ELECTRONICS: WAGO Corp.’s new 828 Series Feedthrough Terminal Block offers several industry-exclusive features to simplify the feeding of currents up to 40A (AWG 6) through enclosure walls. As the only feedthrough terminal block utilizing CAGE CLAMP® Spring Pressure Connection technology, all terminations are tool-free and maintenance-free. Simply lift the lever, insert a stripped conductor (16-6 AWG) into the termination port and lower lever.Rated at 300V/40A, the 828 Series features single-piece construction to simplify the necessary panel opening and eliminate alignment issues during panel assembly. Installation is efficient: insert block through a rectangular panel opening and secure it to the panel via standard locking clip. An exclusive integrated lockout feature accommodates a security seal or similar tagout marker, limiting unauthorized access to external terminations. A WAGO-exclusive panel gasket seal provides a splash-resistant seal to the enclosure for additional protection and reliability.
Truchard will be presented the award at the 2014 Golden Mousetrap Awards ceremony during the co-located events Pacific Design & Manufacturing, MD&M West, WestPack, PLASTEC West, Electronics West, ATX West, and AeroCon.
Robots that walk have come a long way from simple barebones walking machines or pairs of legs without an upper body and head. Much of the research these days focuses on making more humanoid robots. But they are not all created equal.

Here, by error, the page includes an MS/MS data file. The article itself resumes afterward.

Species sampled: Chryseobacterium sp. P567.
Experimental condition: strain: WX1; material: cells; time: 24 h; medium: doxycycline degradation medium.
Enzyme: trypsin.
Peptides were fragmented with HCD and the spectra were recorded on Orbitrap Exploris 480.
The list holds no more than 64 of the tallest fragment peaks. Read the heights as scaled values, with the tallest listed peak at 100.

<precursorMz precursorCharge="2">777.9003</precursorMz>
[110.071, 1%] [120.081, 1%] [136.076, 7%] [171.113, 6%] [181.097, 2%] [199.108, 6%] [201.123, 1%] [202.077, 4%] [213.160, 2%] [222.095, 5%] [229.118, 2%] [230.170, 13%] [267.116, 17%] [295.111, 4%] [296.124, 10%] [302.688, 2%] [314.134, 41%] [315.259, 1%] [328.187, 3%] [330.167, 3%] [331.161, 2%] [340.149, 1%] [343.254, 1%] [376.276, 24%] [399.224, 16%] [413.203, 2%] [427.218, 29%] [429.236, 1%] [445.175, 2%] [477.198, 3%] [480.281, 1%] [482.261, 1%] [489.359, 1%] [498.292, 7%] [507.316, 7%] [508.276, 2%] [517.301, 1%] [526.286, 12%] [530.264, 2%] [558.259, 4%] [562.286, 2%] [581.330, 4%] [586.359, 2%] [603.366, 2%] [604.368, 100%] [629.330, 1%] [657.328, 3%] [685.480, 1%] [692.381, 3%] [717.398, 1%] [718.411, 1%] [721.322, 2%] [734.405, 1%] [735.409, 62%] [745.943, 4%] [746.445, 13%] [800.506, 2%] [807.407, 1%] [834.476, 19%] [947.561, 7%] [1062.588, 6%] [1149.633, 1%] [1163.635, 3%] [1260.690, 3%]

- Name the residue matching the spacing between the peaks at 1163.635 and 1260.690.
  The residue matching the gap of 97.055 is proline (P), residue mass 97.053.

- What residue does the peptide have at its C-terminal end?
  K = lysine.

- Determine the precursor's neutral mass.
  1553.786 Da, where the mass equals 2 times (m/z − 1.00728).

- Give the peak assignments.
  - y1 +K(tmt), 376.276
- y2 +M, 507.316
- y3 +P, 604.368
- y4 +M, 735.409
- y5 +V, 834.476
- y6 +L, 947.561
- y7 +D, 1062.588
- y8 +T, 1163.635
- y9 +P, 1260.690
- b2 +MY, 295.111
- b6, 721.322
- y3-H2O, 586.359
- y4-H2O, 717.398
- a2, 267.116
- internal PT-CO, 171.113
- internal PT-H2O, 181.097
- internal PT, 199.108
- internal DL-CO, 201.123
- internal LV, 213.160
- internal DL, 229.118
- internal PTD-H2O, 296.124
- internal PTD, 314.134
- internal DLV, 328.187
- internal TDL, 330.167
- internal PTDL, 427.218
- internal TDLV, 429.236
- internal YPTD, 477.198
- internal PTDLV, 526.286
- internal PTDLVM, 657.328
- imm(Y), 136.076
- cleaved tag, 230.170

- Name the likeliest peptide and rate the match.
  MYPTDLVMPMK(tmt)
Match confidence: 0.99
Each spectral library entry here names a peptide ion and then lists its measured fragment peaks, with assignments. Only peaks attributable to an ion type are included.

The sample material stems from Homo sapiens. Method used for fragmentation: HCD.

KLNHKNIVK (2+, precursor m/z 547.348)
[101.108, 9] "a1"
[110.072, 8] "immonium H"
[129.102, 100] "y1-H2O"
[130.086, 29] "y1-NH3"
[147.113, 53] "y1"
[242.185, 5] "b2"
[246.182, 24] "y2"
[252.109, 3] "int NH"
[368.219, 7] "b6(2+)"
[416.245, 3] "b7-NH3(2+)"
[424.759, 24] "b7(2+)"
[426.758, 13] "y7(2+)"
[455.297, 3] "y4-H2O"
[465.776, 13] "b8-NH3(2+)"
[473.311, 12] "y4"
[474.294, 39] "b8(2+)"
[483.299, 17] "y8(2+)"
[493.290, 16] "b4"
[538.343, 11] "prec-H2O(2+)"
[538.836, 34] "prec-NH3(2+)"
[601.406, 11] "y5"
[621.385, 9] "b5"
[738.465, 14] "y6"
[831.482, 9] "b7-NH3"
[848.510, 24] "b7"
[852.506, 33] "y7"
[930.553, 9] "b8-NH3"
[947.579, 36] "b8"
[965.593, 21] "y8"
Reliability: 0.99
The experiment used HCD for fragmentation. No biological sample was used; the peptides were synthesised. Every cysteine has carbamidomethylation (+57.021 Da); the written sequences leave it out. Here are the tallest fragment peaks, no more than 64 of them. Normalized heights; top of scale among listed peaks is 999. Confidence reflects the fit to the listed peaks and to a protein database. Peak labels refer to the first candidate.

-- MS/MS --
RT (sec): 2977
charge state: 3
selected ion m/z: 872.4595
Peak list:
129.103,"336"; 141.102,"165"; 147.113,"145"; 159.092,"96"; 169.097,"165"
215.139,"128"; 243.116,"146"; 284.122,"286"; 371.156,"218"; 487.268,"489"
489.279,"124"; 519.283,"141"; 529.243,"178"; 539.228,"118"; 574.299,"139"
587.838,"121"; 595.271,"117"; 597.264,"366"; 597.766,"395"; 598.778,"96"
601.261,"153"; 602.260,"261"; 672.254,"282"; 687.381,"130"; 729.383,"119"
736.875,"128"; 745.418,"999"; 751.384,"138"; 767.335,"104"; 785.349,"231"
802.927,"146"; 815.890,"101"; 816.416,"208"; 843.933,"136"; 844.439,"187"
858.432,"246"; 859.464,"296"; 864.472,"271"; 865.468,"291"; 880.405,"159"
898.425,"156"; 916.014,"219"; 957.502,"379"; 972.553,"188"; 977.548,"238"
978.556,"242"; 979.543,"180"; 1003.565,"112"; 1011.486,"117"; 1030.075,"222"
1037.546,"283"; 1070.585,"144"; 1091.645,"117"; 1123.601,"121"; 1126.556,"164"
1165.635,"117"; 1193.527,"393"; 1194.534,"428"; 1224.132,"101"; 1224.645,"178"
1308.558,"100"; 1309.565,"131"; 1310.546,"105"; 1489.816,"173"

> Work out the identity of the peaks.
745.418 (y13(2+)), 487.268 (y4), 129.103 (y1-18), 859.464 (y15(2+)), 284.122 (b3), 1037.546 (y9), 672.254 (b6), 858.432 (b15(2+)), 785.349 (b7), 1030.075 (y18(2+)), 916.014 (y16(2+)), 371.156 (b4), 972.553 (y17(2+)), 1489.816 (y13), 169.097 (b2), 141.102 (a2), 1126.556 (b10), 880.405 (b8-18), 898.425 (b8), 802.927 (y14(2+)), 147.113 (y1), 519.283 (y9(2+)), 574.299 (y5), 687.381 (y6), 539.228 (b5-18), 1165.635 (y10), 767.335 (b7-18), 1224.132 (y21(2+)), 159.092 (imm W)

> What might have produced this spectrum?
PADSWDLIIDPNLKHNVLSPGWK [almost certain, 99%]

The IEEE Computer Society has named the top 10 trends for 2014. You can expect the convergence of cloud computing and mobile devices, advances in health care data and devices, as well as privacy issues in social media to make the headlines. And 3D printing came out of nowhere to make a big splash.
For industrial control applications, or even a simple assembly line, that machine can go almost 24/7 without a break. But what happens when the task is a little more complex? That’s where the “smart” machine would come in. The smart machine is one that has some simple (or complex in some cases) processing capability to be able to adapt to changing conditions. Such machines are suited for a host of applications, including automotive, aerospace, defense, medical, computers and electronics, telecommunications, consumer goods, and so on. This discussion will examine what’s possible with smart machines, and what tradeoffs need to be made to implement such a solution.